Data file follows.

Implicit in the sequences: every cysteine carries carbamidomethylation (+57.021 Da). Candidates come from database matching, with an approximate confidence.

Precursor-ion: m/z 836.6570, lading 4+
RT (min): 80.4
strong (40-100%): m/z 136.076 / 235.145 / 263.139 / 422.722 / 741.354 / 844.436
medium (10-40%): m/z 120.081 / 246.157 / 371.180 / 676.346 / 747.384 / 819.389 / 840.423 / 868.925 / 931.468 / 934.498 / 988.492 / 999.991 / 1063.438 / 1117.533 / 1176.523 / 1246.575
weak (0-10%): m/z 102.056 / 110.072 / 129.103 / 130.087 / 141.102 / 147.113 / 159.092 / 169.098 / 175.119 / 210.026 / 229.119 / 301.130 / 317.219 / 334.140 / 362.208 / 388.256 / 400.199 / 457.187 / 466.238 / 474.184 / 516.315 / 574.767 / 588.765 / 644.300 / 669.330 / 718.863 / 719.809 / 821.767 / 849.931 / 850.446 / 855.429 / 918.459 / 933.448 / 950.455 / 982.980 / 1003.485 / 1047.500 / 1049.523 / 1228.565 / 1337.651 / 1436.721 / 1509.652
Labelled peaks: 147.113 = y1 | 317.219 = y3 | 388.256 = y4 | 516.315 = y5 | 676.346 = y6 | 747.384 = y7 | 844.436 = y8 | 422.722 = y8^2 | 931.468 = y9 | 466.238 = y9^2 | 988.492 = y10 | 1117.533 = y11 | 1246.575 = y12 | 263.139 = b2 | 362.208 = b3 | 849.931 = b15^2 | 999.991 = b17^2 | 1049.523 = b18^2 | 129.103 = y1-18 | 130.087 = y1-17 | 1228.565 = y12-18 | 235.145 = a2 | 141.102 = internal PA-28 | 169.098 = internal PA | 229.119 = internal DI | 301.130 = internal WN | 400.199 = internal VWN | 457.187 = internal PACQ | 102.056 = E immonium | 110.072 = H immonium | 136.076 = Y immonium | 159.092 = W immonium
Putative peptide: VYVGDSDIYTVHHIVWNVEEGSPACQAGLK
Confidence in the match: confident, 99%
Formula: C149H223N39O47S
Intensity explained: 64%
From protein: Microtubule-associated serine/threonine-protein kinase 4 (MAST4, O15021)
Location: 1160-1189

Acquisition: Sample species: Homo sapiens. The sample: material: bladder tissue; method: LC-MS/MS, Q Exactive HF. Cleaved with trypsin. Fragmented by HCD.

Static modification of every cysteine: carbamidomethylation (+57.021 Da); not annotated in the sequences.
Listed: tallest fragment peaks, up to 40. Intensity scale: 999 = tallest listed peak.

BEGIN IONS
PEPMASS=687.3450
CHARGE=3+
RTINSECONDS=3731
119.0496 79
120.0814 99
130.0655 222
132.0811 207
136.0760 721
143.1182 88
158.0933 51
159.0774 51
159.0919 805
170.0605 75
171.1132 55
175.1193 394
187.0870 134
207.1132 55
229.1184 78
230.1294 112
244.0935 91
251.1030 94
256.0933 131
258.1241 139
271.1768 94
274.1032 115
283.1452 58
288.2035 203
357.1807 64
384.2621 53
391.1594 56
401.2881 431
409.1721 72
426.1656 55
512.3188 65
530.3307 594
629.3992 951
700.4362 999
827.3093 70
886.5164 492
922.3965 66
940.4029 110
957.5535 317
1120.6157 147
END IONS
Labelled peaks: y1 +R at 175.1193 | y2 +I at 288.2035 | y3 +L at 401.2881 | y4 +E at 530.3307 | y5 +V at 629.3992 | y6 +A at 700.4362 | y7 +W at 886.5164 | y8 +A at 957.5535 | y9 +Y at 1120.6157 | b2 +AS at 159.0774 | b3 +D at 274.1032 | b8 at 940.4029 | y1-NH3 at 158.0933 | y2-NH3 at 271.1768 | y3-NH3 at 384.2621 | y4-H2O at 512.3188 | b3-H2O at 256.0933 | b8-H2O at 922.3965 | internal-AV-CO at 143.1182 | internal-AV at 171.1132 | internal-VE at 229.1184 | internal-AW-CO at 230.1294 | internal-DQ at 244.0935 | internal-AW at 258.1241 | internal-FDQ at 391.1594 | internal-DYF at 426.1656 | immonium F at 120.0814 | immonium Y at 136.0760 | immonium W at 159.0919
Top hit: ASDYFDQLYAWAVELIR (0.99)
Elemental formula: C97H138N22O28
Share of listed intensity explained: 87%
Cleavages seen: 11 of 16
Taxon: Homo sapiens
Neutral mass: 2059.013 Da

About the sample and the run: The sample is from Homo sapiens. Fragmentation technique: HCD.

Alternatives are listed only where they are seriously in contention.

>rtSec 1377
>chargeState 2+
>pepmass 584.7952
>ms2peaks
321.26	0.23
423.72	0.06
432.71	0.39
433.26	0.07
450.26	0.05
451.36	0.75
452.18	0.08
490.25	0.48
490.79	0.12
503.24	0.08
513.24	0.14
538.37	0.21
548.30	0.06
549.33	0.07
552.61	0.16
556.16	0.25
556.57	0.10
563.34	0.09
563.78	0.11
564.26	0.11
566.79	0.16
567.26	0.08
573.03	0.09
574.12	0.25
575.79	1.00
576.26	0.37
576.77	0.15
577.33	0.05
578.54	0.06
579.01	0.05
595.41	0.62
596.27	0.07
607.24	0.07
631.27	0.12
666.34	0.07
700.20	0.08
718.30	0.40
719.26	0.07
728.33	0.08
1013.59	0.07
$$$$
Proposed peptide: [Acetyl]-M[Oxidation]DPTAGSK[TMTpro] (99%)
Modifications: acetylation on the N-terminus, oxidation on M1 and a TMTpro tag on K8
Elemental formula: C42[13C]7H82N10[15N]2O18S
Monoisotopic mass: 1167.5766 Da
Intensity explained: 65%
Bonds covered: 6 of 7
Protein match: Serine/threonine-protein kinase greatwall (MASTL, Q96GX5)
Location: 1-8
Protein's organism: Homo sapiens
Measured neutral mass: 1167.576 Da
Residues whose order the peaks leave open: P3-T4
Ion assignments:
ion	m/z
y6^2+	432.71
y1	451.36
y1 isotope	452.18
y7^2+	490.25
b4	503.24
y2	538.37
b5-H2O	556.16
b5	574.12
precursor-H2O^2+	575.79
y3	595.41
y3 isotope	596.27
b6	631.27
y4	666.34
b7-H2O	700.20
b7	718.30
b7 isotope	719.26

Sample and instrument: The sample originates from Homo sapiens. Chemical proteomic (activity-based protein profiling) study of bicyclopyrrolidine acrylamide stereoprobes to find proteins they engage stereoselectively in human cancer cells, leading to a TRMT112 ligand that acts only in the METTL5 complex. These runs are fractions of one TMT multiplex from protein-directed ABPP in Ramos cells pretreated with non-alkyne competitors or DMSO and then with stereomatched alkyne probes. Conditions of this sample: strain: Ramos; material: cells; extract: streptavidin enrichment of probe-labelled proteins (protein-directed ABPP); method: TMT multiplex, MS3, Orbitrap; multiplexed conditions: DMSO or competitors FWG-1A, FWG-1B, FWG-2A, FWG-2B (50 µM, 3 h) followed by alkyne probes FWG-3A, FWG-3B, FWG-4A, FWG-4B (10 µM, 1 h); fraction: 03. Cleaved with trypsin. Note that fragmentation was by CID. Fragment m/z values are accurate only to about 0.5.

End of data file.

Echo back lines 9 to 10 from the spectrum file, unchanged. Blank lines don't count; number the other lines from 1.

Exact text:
Confidence in the match: confident, 99%
Formula: C149H223N39O47S